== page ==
💡 You need to have your mobile device and computer on the same network for the method below to work without any hiccups.

For iPhone users: Launch your camera application and scan the QR code that appears on the browser tab Expo opened for us. You should see some kind of pop up that says something like "Open in Expo Go" Go ahead and tap that. Let the application build. You should be able to see it building on both your mobile device and browser tab. After some seconds, you should see something on the screen. Voila! That's your application.

For Android users: Launch the Expo Go application and scan the QR code with it. Bob is your uncle.

Well, for now, that's how it looks. In the next chapter, we will get our hands super dirty.

💡 By default, Expo uses yarn. If you want to force Expo to use NPM, you need to pass --npm while creating your Expo project, so you'd have expo init TaskEz --npm.

Earlier, I said something like, "The new tab that was automatically opened for us is one of the ways we can run TaskEz on our devices." You may be wondering what other ways there are. Well, wonder no more. I'm going to explain what I mean by that. When we ran our application earlier, did you see what happened in the terminal? A QR code was printed for us. If you scan the QR code with your Android Expo Go application or iPhone, you'll see the same application.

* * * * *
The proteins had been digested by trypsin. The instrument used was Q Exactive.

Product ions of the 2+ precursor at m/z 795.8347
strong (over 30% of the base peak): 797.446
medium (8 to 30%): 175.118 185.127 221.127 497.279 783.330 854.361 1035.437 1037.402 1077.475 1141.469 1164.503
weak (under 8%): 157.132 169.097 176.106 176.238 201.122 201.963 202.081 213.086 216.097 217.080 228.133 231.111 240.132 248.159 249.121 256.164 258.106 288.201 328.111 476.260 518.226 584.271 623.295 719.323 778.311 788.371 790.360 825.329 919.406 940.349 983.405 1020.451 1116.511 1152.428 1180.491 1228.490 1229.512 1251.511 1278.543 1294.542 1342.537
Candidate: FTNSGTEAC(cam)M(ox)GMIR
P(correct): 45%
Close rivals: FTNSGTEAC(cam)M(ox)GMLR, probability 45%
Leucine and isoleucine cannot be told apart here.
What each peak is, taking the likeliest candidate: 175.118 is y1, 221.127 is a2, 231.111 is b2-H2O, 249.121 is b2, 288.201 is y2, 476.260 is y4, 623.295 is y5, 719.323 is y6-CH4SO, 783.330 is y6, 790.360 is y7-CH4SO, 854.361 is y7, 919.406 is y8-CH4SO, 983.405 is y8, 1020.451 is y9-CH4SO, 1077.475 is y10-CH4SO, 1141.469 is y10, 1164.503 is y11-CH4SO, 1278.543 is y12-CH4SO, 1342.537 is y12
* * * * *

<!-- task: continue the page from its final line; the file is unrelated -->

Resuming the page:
The QR code isn't the only thing printed on the terminal; there are also some extremely useful commands displayed. Keep in mind that they are super useful and will come in handy.

› Metro waiting on exp://
› Scan the QR code above with Expo Go (Android) or the Camera app (iOS)

› Press a │ open Android
› Press i │ open iOS simulator
› Press w │ open web

› Press r │ reload app
› Press m │ toggle menu
› Press d │ show developer tools
› shift+d │ toggle auto opening developer tools on startup (enabled)

› Press ? │ show all commands

Logs for your project will appear below. Press Ctrl+C to exit.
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That concludes it for this chapter. There are a lot of things I left out, but you can always check the respective documentation if you wish to know more. We are here to convert some designs to code! Let's get to it.

To see more chapter, visit my website.